Now that projections show the budget surplus to be dwindling, leading Democrats have become latter-day acolytes of Calvin Coolidge, tut-tutting over the possibility that the Bush budget might cause the nation to go into the red. Horror upon horrors! A deficit may be looming!
These Democrats conveniently forget that government deficits are entirely appropriate when the economy is tanking, as it seems to be doing right now. John Maynard Keynes, the Democrats' own economic guru for most of the last century, showed why it was stupid to rely solely on central banks to lower interest rates. If all the productive resources of an economy are to be utilized, it's sometimes necessary for the government to spend more than it takes in.
The new budget projections give more credence to Democratic charges that President Bush's $1.35-trillion, 10-year tax cut and his budget are based on sloppy math and plain dishonesty. Inevitably, Democrats say, the administration will have to raid the Social Security and Medicare surpluses to deliver on promises to increase spending on the military, education and prescription drugs. This may be true. But the real scandal of Bush's tax cut is that most of the $1.35 trillion will go to people who are already very rich. This makes no sense socially in a society becoming ever more divided between have-mores and have-lesses. And it makes no sense economically. Richer people are far less likely to spend the extra money they get from the government than are poorer people, for the obvious reason that rich people already spend what they want to spend. It is poor and middle-income people who need or would like to spend more.
By centering their criticism on the likelihood that Bush will unbalance the budget, Democrats are springing a fiscal trap on themselves. Their pious pronouncements about fiscal rectitude suggest that they might go along with even deeper cuts in spending to keep the budget balanced. Democratic congressional leaders even have said they'd be willing to cut spending on education and health care to avoid dipping into the portion of the surplus that comes from Social Security payments.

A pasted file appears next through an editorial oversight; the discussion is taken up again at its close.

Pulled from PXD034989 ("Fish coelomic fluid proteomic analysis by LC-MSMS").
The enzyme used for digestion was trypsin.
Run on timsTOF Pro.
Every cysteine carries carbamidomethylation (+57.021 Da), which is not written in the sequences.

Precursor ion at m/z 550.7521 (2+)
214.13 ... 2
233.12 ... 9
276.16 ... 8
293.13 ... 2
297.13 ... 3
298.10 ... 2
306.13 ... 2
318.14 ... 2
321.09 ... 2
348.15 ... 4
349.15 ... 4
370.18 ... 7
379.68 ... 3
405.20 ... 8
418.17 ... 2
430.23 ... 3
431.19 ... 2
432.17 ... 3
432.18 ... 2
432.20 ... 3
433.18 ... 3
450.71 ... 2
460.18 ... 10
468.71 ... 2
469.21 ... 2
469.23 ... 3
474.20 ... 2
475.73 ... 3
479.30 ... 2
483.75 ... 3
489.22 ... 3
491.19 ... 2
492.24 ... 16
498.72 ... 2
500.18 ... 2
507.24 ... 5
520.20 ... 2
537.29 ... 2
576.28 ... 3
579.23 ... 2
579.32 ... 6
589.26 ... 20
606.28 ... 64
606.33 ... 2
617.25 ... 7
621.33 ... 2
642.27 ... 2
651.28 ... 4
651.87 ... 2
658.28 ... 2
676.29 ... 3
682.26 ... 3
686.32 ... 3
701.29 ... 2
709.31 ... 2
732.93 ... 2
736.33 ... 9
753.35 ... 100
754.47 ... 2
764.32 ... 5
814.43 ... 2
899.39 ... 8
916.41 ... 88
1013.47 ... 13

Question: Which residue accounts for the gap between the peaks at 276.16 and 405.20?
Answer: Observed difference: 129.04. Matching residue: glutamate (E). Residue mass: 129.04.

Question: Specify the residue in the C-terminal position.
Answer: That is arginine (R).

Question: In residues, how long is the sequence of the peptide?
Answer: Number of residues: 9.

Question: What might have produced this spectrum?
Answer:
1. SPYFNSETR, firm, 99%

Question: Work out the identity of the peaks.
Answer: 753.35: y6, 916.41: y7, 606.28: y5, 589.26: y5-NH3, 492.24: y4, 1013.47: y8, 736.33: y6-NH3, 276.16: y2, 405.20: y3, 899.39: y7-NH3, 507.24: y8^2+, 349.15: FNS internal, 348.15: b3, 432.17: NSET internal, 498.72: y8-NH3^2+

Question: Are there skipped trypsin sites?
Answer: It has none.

Worse yet, the theology of fiscal responsibility prevents Democrats from proposing anything that might require substantial new spending, even if it might enlarge the nation's productive capacity in the future. And it precludes any move toward affordable and universal health care for young people, substantially more funding for schools, better preschool care and affordable mass transit. As President Clinton wisely noted at the start of his administration (but later forgot), it's better that government borrow money to do things that are likely to enlarge the nation's productive capacity than that the nation do without them.
Republicans have no qualms about using Keynesian theory for their own ends and simultaneously reverting to their own supply-side notions about how to generate economic growth despite budget deficits. The rich, they say, will apply their talents with greater verve if their take-home pay is in the stratosphere rather than merely sky-high. Supposedly, all this will spur economic growth and buoy tax revenues enough to fill any fiscal shortfall. But we tried this theory in the 1980s and it failed.
What has not been tried--we didn't give it a chance in the Clinton administration--is the Democrats' fundamental alternative. That is to expand the economy by investing public spending in people; not just rich people, but everyone.
We may never have a chance to try if the Democrats keep insisting on "fiscal responsibility" and demanding that the budget be balanced. The American public won't ever know what's really at stake behind the warring numbers over taxes, the budget and Social Security if Democrats go on saying that austerity leads to economic growth, while Republicans advocate throwing a party with the money they save not paying taxes--and if they're rich, throwing an even bigger one.
No one is talking about the central economic importance of investing in our nation's people. And that's about as fiscally irresponsible as you can get.
Copyright 2001 Los Angeles Times